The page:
Chris Twiggs, International Program Director, Galloway Training Programs writes:

While we call our predictor of race performance the "magic mile," there is not only magic in Jeff Galloway's method. In fact, there is a great deal of research behind the recommendations for pace and run/walk ratio. Over a million runners and walkers have followed Jeff's training recommendations, and he has received feedback from more than 350,000 people. What he has learned from that feedback is that runners who extend the running portion of their run/walk beyond 4 minutes or extend their walking portion beyond 1 minute tend to experience diminishing returns. As a result, our recommendations start with the 4:00/1:00 recommendation for 4 hour marathons and include less running for times slower than 4 hours and less walking for times faster than 4 hours. This recommendation holds true for everything up to about 3 hours in the marathon, at which point we take other factors into consideration to fine-tune the ratios for those fasties.

Now, these recommendations are just that – recommendations. They are not laws, rules, or orders. You may ultimately find that your perfect blend of run/walk is a little different from what we suggest for your pace.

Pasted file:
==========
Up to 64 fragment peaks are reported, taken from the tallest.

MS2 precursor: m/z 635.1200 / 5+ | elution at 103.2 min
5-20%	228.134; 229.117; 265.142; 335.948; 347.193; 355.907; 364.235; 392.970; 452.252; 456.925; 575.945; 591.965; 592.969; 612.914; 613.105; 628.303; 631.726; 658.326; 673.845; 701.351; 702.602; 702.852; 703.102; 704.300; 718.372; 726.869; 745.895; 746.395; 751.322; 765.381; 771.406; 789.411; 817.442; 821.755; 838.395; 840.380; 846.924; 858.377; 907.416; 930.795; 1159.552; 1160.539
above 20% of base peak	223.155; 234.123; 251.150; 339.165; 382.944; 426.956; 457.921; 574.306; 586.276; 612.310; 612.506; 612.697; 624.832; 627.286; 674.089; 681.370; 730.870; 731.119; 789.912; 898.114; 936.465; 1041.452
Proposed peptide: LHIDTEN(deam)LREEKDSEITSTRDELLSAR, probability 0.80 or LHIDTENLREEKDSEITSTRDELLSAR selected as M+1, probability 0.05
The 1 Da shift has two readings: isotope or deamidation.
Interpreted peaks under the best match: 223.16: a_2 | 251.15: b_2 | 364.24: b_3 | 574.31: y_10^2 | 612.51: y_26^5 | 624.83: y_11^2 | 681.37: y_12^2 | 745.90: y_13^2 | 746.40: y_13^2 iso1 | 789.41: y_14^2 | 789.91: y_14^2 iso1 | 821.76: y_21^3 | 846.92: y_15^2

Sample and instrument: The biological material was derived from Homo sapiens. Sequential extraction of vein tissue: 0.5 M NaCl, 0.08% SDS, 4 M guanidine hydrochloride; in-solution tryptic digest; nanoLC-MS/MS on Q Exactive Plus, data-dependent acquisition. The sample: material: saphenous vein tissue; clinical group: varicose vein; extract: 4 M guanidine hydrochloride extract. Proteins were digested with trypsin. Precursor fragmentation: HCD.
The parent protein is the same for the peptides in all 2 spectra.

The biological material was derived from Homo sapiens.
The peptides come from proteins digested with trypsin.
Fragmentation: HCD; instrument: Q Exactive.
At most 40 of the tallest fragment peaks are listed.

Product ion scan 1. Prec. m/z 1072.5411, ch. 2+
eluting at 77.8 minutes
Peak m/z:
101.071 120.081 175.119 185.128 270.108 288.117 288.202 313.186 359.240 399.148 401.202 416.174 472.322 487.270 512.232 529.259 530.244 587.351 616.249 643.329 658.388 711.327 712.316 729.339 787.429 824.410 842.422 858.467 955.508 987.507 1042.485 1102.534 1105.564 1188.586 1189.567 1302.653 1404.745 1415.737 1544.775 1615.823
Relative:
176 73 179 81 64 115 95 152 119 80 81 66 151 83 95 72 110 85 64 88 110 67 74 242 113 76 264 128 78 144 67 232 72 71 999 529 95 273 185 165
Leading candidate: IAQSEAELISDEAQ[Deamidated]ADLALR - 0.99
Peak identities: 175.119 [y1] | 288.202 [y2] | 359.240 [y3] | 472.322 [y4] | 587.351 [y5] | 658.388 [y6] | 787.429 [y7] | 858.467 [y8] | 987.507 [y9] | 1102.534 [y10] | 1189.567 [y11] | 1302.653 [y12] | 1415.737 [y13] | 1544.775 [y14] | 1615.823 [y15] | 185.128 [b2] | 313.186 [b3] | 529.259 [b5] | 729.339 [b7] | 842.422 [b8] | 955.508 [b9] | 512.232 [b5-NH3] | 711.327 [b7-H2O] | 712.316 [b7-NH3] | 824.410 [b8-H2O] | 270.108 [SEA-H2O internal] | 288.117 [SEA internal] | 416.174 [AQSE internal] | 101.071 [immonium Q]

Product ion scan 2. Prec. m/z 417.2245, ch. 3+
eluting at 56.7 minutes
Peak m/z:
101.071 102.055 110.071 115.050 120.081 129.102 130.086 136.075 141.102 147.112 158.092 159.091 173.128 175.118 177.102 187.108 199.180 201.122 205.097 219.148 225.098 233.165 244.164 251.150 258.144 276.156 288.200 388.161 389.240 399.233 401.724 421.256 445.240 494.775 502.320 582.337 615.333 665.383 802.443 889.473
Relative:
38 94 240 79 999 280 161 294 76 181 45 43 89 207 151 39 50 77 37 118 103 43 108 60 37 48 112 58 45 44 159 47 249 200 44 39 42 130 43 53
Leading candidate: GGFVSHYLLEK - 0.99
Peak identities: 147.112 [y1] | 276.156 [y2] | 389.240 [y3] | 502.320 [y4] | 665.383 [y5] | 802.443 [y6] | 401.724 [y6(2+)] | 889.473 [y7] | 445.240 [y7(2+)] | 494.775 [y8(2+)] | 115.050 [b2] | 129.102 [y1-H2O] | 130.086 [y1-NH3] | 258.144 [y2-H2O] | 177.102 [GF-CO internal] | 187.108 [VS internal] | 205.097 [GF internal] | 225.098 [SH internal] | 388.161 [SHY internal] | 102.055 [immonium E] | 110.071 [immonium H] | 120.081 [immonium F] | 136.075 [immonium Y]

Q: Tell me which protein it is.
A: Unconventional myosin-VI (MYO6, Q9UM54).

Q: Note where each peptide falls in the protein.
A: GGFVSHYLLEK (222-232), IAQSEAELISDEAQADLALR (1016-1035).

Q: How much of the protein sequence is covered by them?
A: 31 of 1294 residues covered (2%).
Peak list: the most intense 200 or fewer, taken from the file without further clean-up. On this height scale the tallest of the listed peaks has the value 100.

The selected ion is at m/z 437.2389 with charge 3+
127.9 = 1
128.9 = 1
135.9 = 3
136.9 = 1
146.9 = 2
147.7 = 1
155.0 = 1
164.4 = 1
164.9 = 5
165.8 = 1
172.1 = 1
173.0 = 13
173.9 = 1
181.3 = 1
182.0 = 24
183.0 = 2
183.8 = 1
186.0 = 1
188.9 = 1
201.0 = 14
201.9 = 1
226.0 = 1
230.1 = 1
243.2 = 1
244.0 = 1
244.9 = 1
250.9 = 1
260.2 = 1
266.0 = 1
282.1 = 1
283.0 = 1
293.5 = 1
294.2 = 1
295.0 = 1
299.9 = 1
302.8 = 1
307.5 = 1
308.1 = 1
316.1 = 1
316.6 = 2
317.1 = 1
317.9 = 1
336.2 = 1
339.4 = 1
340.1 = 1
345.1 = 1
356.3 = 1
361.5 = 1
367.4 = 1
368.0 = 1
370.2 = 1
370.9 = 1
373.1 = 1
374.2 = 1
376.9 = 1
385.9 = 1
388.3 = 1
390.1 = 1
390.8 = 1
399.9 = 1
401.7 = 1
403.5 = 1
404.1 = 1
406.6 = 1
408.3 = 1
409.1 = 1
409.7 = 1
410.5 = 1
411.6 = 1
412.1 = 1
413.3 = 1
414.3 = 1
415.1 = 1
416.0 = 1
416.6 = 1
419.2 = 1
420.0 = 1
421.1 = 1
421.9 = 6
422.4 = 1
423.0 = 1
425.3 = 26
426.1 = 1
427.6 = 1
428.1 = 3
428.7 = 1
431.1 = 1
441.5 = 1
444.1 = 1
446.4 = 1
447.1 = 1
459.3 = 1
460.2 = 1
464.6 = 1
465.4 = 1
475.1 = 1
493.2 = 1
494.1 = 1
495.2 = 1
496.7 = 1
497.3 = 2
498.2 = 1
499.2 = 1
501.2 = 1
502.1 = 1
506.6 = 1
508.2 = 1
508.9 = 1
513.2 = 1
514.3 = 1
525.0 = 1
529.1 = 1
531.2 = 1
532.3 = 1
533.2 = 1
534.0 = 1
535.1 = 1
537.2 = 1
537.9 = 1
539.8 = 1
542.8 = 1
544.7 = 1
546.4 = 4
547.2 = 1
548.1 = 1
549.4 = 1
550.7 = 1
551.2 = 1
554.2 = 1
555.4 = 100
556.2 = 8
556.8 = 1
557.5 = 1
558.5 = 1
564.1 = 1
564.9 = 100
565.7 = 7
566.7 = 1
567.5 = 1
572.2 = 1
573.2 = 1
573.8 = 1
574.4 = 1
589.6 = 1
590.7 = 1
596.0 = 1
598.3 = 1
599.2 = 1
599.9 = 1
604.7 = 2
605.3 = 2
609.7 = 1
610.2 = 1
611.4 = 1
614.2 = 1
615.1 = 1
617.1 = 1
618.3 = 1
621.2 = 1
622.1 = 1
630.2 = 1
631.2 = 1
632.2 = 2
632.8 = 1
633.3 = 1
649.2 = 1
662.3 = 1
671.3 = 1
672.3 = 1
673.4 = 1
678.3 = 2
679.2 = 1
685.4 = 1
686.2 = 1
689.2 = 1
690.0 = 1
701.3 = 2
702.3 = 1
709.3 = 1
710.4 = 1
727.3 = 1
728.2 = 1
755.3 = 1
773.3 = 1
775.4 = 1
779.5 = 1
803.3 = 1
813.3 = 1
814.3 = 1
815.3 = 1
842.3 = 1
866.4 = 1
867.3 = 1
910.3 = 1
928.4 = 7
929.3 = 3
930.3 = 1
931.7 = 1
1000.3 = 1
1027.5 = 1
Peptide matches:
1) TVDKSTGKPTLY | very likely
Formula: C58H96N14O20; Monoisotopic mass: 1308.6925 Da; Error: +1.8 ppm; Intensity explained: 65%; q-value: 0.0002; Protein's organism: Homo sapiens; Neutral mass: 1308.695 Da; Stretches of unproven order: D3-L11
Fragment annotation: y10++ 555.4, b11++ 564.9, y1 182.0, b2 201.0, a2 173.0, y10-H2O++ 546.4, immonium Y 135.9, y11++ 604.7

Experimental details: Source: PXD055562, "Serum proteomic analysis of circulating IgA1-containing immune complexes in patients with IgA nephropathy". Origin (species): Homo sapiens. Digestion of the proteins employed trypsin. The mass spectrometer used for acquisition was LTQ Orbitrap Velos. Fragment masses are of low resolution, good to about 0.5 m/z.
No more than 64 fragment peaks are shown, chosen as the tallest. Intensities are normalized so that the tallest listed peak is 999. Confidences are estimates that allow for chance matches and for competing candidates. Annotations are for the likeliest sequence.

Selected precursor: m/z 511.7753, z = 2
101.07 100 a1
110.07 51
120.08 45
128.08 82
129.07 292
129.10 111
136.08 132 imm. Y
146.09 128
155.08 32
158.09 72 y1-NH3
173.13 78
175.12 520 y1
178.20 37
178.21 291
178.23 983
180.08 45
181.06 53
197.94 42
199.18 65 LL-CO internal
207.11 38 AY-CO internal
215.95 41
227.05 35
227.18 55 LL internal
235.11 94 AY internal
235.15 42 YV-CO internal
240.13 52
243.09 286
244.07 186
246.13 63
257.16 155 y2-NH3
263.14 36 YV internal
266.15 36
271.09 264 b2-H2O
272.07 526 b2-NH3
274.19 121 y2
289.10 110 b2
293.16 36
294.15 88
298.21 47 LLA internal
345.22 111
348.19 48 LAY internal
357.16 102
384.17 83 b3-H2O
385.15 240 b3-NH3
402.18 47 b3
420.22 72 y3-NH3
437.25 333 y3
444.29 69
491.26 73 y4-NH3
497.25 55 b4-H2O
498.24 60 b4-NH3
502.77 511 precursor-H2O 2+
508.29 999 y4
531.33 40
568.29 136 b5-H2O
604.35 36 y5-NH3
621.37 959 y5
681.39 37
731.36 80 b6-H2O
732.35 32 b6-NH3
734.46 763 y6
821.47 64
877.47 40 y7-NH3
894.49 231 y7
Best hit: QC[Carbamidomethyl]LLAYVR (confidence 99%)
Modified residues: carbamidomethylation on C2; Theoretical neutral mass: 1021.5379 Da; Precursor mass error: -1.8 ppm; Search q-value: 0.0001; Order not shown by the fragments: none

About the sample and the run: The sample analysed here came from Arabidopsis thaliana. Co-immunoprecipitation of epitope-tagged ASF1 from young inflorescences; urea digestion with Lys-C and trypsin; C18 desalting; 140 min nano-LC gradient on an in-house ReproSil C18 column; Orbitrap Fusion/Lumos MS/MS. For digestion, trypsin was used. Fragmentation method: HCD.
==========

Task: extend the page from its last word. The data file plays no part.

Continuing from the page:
First, visit and plug your Magic Mile time into the calculator. If you haven't run a Magic Mile yet, instructions for doing so are included on that page.

After plugging in your MM time, look at the predicted pace for the distance event you are training for. Then look at the bottom of the page to see the recommended run/walk ratio that pace. Note that training pace and ratio will be different from the actual race pace and ratio.

Finally, use the recommended ratio in some of your training runs and see how you feel. After a few runs, play around with the ratio to see if anything feels better. Try cutting the times in half (going from 4:00/1:00 to 2:00/0:30, for example) or reducing the running time by a few seconds to see if anything feels easier or helps you recover faster.

The bottom line is that we want you to be successful in reaching your goals without injury so that you can enjoy a lifetime of running and walking.

Best wishes for all the runs ahead,

Chris Twiggs
Guest Blogger